I’m sure over many thousands of years, people have pondered and debated over the definition of success. So I approached The Oracle for the answer (okay, I googled it!) to see what other people thought of success:
Acclaimed Author, Maya Angelou said “Success is liking yourself, liking what you do and liking how you do it”
British Politician, Winston Churchill said “Success is going from failure to failure without losing enthusiasm”
Spiritual Teacher, Deepak Chopra is quoted as saying “Success in life could be defined as the continued expansion of happiness and the progressive realisation of worthy goals”
Inventor, Thomas Edison said “Success is 1% inspiration, 99% perspiration”.
…No mention of “stuff” there, really. Sounds okay to me. How about you?
So I got to thinking…
(Derek, DEREK…forget the tea. Make it a brandy…she’s thinking!!!)
…What do I consider is success? Here’s just a few examples (I’m pretty positive I could come up with a MASSIVE list, but you’d just get fed up with me)…but bear in mind those successes are just my opinion, but may be based on a number of individuals that spring to mind…including Hannah:
- Being able to get up, open the curtains and face the day ahead…even when you feel you can’t
- Having the strength to disregard or walk away from control, expectation, judgement, nonsense or provocation
- Feeling completely comfortable in your own skin
- Being able to lift your head up independently, despite the fact that your brain and/or your body constantly want to fight against that.
- Being able to stand up or hold something
- Being able to breathe independently or eat or move your hand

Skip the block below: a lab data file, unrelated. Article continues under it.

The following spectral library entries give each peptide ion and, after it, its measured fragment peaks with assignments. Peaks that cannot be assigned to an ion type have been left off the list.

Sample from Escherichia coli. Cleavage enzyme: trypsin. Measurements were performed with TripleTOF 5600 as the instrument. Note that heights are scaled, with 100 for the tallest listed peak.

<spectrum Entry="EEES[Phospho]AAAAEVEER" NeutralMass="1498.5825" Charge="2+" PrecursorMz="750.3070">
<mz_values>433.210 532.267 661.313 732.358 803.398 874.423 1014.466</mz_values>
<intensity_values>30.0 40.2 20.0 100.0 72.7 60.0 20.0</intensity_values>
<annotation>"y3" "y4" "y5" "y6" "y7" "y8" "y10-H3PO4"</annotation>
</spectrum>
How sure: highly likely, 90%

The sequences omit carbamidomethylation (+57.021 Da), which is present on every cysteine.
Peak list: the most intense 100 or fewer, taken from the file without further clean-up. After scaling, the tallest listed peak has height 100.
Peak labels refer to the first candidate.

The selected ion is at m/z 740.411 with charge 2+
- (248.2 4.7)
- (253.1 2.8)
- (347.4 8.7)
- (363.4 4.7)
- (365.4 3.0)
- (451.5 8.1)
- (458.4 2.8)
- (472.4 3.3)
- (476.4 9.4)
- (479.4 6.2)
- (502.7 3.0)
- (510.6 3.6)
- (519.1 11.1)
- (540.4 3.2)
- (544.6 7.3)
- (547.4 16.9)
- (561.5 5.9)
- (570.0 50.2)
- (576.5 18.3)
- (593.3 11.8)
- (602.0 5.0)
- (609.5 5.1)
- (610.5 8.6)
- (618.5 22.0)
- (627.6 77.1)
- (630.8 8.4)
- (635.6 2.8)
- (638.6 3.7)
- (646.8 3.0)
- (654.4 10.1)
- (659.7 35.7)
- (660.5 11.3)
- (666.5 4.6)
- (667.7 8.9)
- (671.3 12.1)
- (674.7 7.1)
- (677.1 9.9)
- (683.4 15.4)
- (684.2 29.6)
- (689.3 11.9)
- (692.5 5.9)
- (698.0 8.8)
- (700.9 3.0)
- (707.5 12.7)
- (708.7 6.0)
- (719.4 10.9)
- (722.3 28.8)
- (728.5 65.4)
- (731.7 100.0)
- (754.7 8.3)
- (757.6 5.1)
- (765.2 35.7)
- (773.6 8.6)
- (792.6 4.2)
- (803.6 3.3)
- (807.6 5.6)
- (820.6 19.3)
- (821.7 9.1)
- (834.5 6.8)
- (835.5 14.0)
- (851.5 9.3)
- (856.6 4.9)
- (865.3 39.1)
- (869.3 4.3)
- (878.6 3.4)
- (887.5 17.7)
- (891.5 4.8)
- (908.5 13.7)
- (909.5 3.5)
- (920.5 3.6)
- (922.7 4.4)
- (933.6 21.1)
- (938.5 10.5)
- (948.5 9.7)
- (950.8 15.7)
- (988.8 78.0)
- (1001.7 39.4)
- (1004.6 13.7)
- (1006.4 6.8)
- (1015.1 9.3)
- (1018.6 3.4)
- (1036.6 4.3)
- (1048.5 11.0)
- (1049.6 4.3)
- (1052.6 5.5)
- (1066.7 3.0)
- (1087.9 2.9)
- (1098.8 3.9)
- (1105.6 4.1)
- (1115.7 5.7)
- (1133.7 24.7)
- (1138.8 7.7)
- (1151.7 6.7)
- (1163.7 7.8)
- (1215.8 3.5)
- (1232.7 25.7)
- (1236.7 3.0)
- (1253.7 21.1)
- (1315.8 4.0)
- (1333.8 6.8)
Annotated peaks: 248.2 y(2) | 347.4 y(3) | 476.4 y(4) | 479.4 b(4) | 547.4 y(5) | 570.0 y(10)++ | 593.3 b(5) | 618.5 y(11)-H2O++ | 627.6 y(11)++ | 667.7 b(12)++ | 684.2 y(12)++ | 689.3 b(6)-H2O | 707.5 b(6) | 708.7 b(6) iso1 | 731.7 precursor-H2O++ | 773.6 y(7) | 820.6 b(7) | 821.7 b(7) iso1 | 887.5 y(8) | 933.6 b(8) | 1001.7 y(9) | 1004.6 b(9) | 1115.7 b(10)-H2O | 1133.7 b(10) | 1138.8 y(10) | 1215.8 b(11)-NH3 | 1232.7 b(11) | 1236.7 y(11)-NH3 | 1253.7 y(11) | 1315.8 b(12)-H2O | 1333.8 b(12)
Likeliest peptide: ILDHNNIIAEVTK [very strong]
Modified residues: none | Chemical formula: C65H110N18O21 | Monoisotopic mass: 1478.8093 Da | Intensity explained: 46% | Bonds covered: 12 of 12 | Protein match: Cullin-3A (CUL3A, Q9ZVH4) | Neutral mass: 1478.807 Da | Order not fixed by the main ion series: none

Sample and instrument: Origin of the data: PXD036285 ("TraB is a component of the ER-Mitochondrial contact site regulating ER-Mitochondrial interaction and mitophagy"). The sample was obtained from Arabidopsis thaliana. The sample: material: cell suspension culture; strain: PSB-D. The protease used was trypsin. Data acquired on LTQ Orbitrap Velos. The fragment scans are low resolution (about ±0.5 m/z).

- Being able to smile
- …and even when you aren’t physically able to smile, because your physiology won’t allow, smiling in another way and being able to uplift the WHOLE room and make everyone else smile.
- Regaining your mobility, speech and independence through sheer determination and damned hard work
- Inspiring others
- Thinking outside the box…in fact, no, scratch that. Chucking that sodding box (or boxes) away!
- Eating a pasty from the Chough Bakery in Padstow…kidding!…just checking to see if you’re still reading, that’s all!!…I could just eat one though…yum! 🙂
- Being able to navigate a busy supermarket or other environment
- Trying something new
- Making something work
- Doing your best
- Being able to look at something or someone
- Being able to concentrate or sit, even if it’s for a few minutes
- Loving and embracing life
- ..or maybe, simply by being in your presence, giving someone else SO much joy.
Again, that’s all subjective (I’m sounding like a broken record here. Soz!) Because an average person may not even give the above any thought whatsoever for themselves or their loved ones….ever…unless something happens when those things they can do are taken away from them, that is.
Prior to Hannah’s birth, I could never have imagined how I’d react when Hannah did something/anything for the first time; how I’d appreciate it, how I’d baffle or bore people about it (the ‘don’t/won’t understanders’), how sometimes I’d cry tears of joy, how I’d be taken by surprise, how liberating it would feel, how I’d ache to relive that moment and never EVER get bored of it. Those achievements, those HUGE successes, those triumphs through adversity take on a WHOLE new dimension….and enrich your life immeasurably.
…and just because Hannah’s achieved something once, I’ve never EVER taken for granted that it’ll happen again. Because it may not. That’s not pessimism, btw. That’s FACT!
…but I’ll never say never!
So, I guess that’s all for now, my lovelies.
Thanks, as always, for stopping by…
Until next time